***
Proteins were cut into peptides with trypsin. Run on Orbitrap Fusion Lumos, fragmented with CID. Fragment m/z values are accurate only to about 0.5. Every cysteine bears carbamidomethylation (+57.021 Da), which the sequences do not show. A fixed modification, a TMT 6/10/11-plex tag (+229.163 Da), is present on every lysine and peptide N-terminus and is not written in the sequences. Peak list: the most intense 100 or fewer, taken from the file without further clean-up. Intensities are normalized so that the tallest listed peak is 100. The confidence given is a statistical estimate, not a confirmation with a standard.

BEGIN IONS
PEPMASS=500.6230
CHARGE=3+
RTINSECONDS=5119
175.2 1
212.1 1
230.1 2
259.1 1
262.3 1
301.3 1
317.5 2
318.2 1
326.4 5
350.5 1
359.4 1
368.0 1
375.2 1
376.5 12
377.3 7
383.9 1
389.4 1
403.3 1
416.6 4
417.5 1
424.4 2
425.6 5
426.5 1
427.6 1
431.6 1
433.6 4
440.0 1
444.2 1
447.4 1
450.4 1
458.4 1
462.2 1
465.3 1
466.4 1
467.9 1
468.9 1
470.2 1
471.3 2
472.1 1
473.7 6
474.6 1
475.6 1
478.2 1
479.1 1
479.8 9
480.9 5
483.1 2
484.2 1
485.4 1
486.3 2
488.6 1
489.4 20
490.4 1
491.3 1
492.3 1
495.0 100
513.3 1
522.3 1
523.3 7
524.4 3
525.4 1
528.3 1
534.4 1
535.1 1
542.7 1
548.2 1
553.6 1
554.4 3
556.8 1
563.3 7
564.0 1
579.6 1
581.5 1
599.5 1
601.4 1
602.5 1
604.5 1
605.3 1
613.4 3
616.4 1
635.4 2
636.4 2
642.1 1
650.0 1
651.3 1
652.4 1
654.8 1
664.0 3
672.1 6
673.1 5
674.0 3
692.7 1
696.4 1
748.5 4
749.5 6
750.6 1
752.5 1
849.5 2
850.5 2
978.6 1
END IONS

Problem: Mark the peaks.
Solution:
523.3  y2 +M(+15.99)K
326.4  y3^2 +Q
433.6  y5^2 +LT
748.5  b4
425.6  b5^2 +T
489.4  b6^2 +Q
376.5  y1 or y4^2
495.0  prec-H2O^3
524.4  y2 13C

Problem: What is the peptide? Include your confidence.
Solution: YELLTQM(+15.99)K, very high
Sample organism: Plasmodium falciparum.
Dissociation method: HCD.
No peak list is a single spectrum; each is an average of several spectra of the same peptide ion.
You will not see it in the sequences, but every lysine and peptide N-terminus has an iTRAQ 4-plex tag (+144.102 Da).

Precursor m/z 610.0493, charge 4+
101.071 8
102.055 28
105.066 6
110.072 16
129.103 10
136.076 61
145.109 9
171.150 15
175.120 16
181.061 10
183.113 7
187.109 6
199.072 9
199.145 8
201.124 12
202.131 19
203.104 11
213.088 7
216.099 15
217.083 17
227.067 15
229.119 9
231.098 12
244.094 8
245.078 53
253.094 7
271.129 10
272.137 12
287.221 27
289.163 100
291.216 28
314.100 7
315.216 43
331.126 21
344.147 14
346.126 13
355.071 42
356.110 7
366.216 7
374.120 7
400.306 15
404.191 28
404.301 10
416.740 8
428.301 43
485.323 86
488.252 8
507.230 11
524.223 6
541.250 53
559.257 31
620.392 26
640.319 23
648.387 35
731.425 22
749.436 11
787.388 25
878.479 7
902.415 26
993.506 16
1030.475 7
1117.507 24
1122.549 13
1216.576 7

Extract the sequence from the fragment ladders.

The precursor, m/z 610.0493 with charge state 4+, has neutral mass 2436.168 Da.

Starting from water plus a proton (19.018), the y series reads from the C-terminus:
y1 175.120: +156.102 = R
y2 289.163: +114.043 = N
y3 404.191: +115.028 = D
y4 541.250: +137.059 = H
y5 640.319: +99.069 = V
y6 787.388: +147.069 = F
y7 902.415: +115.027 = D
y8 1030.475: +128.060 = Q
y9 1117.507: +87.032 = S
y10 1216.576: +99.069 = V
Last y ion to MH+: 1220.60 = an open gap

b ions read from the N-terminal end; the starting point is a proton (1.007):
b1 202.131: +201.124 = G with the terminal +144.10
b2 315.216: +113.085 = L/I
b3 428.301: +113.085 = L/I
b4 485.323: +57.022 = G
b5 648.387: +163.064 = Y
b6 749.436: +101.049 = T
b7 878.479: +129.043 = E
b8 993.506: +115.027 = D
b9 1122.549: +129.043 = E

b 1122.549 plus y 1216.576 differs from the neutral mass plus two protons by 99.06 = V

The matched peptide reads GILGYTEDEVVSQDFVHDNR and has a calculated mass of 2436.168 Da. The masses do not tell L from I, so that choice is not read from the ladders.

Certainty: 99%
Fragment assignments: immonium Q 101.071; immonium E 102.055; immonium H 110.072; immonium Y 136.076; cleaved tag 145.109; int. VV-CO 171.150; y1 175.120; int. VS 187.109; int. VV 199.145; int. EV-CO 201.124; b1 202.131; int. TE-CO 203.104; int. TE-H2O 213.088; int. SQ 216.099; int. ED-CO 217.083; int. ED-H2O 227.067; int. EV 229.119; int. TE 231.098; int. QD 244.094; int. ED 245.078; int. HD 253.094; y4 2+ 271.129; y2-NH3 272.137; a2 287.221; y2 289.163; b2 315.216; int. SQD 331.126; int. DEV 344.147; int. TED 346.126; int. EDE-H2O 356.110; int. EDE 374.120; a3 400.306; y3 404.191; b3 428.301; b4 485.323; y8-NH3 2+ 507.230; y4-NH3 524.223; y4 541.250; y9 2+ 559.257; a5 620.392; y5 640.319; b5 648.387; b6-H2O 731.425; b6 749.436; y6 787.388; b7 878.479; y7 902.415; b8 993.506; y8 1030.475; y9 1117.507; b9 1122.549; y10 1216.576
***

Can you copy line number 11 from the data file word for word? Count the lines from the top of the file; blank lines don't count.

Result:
301.3 1